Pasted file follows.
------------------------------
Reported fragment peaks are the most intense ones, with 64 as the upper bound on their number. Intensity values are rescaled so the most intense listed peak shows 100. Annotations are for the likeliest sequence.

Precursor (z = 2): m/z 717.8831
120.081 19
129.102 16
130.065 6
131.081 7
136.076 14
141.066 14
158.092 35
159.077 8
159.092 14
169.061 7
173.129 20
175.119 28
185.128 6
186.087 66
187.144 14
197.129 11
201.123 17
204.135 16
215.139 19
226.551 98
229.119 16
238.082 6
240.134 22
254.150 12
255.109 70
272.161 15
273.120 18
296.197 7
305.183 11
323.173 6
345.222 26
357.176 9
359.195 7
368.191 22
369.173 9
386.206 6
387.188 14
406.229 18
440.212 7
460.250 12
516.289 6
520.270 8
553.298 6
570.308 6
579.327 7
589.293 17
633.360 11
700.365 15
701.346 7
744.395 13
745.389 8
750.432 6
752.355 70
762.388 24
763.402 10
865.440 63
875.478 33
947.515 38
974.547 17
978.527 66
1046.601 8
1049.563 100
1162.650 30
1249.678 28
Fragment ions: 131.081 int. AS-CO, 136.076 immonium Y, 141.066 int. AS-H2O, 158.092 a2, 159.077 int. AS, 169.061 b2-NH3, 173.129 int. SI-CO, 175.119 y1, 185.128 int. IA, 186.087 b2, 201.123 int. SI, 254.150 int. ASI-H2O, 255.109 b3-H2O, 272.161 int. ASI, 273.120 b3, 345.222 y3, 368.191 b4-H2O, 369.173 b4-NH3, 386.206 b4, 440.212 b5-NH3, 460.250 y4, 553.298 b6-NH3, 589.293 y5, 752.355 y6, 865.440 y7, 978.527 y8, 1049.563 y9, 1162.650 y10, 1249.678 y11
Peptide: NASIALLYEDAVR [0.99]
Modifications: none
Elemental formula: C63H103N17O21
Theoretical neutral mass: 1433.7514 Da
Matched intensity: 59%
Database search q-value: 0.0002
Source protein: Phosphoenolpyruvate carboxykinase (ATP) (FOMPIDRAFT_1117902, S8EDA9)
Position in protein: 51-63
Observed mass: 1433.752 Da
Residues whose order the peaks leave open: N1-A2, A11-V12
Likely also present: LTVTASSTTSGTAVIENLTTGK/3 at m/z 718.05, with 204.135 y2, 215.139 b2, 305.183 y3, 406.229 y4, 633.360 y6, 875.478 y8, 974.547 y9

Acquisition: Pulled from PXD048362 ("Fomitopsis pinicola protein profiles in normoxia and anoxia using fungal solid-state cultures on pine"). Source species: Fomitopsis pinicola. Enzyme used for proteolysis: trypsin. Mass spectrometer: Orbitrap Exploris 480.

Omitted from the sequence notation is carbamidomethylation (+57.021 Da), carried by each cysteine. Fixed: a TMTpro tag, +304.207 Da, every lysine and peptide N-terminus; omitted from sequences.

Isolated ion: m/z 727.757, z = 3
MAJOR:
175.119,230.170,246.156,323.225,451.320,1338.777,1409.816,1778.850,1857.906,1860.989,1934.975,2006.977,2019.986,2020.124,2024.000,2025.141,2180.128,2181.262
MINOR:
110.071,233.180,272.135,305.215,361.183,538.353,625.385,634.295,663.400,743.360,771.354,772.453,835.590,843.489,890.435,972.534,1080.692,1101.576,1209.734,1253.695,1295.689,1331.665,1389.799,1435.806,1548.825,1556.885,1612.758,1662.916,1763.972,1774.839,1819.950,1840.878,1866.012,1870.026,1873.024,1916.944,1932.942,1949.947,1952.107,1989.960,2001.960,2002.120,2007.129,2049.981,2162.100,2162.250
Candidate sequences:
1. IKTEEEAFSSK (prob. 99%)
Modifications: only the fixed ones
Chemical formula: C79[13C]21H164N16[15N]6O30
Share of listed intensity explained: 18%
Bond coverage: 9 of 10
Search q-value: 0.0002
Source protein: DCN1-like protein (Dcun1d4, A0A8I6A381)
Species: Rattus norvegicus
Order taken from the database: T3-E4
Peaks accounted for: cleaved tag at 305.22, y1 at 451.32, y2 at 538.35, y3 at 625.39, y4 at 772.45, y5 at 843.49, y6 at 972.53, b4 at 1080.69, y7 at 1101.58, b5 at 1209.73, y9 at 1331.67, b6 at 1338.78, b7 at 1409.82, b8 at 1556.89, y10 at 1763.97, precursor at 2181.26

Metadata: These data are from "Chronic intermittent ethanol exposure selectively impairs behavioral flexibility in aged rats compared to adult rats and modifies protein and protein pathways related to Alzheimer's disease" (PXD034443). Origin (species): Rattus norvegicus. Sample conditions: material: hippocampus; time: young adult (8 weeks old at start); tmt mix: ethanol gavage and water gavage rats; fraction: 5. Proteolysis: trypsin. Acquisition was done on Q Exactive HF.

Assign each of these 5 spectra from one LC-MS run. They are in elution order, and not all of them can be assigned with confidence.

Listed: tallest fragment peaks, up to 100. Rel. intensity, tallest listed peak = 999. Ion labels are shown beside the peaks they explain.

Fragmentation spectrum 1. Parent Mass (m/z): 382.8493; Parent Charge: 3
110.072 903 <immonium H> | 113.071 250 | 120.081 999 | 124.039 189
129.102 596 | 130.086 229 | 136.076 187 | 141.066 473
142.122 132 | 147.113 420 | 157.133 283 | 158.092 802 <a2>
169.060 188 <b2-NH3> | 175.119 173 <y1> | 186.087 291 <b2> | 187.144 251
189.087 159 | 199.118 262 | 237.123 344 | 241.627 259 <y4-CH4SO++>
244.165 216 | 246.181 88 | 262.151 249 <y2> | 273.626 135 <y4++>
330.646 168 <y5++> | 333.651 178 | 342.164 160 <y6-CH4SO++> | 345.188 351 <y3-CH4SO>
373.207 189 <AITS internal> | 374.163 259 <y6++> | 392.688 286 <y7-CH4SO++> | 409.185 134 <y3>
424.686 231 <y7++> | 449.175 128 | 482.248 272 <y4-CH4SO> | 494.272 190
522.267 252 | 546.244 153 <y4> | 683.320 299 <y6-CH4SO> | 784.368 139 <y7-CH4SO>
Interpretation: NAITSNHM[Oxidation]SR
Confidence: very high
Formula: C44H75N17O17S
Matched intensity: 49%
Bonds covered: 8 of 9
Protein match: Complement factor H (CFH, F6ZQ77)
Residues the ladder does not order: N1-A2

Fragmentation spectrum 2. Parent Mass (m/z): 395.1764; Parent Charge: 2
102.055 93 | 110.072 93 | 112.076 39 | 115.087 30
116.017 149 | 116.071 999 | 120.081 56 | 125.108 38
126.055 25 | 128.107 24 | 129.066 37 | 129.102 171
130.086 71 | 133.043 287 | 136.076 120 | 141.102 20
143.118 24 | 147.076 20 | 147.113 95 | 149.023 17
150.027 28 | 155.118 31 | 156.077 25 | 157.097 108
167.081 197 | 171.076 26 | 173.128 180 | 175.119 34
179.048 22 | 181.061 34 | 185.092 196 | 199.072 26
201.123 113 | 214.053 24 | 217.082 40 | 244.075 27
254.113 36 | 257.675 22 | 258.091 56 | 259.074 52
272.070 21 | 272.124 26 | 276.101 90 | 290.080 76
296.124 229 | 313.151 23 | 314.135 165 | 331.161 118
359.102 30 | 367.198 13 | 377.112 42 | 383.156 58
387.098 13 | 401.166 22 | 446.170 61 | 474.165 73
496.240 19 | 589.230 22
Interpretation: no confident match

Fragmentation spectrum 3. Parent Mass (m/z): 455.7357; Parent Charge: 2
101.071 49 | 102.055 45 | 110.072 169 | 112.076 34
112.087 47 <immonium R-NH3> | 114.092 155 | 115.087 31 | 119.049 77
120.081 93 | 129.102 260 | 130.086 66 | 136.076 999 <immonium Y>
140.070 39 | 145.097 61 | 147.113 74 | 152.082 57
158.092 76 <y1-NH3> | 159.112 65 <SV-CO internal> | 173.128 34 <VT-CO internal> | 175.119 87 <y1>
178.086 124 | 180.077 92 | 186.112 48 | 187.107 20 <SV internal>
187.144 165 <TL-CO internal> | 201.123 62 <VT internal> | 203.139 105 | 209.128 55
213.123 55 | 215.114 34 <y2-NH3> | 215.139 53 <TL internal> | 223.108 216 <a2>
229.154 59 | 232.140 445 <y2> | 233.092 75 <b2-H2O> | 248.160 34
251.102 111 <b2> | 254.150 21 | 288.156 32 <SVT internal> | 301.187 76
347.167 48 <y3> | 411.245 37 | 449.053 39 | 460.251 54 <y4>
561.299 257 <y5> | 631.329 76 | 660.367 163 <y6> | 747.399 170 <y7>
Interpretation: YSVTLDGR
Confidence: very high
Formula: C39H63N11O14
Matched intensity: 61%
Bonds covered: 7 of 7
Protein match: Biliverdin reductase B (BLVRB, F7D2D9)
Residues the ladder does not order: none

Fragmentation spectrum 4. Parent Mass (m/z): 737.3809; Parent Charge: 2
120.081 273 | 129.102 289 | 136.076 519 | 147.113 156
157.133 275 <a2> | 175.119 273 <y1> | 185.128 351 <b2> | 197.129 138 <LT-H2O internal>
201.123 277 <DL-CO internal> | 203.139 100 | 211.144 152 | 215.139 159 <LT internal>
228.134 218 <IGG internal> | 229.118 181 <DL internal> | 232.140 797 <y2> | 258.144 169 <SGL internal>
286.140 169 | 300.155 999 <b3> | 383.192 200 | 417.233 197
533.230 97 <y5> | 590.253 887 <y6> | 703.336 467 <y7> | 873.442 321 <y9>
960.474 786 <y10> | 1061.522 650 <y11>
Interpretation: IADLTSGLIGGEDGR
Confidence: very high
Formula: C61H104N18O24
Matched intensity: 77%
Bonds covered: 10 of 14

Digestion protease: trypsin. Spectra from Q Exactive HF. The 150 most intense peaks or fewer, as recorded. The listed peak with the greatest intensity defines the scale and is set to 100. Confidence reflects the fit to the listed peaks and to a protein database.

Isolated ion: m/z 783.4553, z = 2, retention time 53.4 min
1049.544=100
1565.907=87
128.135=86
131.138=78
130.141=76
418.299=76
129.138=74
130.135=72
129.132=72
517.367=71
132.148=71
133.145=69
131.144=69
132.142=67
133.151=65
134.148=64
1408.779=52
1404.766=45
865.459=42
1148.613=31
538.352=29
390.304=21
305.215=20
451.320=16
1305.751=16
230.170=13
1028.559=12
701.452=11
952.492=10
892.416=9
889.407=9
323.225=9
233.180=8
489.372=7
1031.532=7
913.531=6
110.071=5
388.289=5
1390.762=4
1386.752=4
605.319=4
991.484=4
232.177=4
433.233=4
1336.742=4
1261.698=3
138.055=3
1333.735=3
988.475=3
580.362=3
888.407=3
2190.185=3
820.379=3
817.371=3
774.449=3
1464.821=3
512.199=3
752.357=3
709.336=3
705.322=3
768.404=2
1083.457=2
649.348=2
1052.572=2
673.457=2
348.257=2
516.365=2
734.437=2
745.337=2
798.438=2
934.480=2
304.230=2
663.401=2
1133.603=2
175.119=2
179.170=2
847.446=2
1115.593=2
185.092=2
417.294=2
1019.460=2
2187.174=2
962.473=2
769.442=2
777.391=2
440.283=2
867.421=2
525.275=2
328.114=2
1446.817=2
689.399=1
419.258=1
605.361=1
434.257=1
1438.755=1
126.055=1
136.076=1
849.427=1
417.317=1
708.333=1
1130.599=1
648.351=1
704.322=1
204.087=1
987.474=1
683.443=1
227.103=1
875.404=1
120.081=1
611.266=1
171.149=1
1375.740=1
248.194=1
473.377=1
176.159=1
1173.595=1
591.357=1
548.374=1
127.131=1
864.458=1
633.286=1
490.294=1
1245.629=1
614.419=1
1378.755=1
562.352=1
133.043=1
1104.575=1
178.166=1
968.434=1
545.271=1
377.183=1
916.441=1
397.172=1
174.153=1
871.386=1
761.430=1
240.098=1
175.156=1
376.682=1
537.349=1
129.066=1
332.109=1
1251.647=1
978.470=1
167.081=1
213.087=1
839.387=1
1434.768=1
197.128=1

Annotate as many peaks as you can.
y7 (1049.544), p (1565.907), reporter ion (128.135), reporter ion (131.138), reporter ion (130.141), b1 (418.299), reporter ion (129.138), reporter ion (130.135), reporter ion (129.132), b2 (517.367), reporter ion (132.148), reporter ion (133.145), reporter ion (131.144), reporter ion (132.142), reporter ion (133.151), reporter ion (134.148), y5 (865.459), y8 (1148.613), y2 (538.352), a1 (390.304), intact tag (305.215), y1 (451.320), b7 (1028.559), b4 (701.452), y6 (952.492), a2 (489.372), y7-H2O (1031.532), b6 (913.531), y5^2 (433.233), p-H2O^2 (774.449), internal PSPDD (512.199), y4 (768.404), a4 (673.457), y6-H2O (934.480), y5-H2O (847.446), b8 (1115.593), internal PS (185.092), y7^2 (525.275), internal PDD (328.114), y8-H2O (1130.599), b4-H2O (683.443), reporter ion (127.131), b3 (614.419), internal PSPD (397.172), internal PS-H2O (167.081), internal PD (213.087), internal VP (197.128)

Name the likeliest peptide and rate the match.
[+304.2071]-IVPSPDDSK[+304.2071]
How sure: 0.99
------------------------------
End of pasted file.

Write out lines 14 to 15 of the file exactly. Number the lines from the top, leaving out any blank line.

175.119 28
185.128 6